Friday, May 11, 2012

What Do Nurses Do?

Photo Credit
This is National Nurses Week. My friend Sara -- the one who works in a psychiatric hospital in Michigan and collects shoes and clothes for the patients -- wrote a great blog post about nurses. I'm passing it on to you. Also, I spent some time this week with my friend Sal, who is also a nurse. She still works in the same hospital where my kids were born and she came on her break to meet them both.

To Sara and Sal and all the other men and women who combine their compassion and their training to serve others through nursing, thank you.

What Do Nurses Do?
So what exactly do nurses do?  Well, let me tell you!
Nurses are mysterious creatures.  We work independently, with other disciplines and under the direction of physicians.  Our scope has been described as 100 miles deep and 1,000 miles wide.  
We can do a little bit of everything everybody else can do and we know who can do what we can't.  We are the gatekeepers and the watchmen of your care and the only ones that will be at your side 24 hours a day.  We are the gatherers of your story and the ones who add the new chapters throughout your life.  
We are the ones who can read the notes of the doctors and tell your family what's going on when the docs have all gone home.  
We have super powers like knowing something is wrong by the look on your face as soon as we enter the room.  We can hear things from the hall way or through our stethoscopes and know exactly what's happening even though no text book can tell you how we do it. We can smell the status of your wound. Gross but true.
We can work today and come in tomorrow morning, call the doctor and say, "Something changed," and if your doctor's smart, he'll come running.
We know what labs will reveal your body's secrets and what tests are a waste of time and, usually, we are the ones who got them ordered or canceled.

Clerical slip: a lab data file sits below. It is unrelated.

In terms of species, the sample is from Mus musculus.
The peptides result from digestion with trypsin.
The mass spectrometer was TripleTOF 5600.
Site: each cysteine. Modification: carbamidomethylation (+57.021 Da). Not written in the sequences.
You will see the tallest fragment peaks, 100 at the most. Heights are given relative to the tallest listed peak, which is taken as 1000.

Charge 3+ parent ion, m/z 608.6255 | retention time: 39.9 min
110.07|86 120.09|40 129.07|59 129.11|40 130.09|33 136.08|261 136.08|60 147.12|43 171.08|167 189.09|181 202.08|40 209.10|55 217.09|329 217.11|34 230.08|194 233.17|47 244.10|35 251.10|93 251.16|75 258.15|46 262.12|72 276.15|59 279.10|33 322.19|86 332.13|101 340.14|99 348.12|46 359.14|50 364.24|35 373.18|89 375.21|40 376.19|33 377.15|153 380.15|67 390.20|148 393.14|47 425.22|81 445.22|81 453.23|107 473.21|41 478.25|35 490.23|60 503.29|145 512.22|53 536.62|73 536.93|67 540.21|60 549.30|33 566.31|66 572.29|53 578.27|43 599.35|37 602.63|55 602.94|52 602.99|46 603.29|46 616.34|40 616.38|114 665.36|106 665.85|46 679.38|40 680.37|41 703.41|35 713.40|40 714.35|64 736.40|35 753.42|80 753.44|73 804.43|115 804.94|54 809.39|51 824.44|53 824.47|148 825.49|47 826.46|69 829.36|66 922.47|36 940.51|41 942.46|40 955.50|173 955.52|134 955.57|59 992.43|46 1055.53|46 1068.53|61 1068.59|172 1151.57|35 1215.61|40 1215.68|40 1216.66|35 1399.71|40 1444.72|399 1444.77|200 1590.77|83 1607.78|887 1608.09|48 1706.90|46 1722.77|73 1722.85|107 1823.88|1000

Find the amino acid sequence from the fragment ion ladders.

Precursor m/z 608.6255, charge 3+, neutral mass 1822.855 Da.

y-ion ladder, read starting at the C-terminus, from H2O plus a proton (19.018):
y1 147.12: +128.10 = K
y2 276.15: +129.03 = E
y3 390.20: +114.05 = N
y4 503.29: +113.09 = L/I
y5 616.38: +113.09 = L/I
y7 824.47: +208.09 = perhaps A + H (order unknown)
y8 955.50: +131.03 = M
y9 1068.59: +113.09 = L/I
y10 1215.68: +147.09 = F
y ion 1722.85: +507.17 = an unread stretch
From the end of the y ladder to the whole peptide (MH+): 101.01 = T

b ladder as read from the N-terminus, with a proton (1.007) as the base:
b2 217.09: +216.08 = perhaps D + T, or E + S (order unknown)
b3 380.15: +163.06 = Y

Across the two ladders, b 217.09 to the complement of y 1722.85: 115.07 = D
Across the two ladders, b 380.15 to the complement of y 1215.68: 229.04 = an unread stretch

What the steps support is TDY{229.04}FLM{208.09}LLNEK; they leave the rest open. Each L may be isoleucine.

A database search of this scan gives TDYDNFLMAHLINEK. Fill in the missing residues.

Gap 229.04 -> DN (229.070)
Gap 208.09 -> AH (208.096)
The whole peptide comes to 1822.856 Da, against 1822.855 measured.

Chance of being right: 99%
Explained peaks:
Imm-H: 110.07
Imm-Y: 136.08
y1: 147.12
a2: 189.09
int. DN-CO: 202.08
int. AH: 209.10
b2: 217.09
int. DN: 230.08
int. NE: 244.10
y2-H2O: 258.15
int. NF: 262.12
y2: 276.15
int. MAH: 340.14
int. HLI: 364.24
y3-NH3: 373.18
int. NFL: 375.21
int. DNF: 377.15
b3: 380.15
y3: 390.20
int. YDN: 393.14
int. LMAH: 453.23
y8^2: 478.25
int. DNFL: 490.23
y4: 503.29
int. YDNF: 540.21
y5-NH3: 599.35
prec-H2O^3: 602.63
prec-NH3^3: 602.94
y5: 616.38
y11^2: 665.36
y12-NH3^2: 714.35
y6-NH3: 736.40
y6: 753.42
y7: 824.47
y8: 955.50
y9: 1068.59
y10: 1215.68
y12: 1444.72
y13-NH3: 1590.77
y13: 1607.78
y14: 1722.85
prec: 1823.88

We remember you from your last admission and know that you want your daughter called even if you're too sick to tell us and we know where to find her phone number.  We know you like your medicine after breakfast and that your feet are always cold and if you give us a few minutes, we'll know where your grandmother was born and what your hobbies are.  If we get a coffee break or a lunch, we'll probably spend it tracking down the earrings you lost in the emergency room or in the gift shop getting you a magazine. 
We will yell at the nurse that worked the shift prior to us if your pain meds were due and you didn't get them and we'll be the nursing assistant's worst nightmare if your bed needs changing and it isn't done now.  NOW. 
We'll go toe to toe with the biggest baddest doctor in the hospital and take him into the back room and point our finger in his face and threaten to break his knee caps if he doesn't do something about your constipation. 
We are over weight and under nourished.  We are 4'11" and 6'4" and everything in between and we can run like an Olympian when we hear a Code Blue.  We will knock a co -worker on their butts to get to you if you need us. We can lift you with one arm from the toilet and tell you how pretty your eyes are in the process.
We will walk your wife to her car and hold her while she cries.
We drive through blizzards to get to you and work 16 hours even though we were scheduled for 8 because someones kid is sick and they didn't make it in.
We tell our spouses we can't talk about it when they ask how the day was because we will fall apart if we do. 
We will tell our families we're never going back and get up the next day and go back.

We will be chewed out by our managers because you complained that we took too long to answer your call light when you had a question about how to order dinner.  And we will apologize.  And you will never know that we were delayed because we were four doors down singing Amazing Grace to an old woman with Alzheimer's so she wouldn't have to be restrained.
We have survived on stale crackers we found in the pantry and carry in our pockets and we never pee because that is exactly when your blood pressure will bottom out.
Our job descriptions say, "Duties as assigned." 
If only it was that easy.  It's the unassigned stuff that makes us nurses. 
What do nurses do? 
It depends, what do you need?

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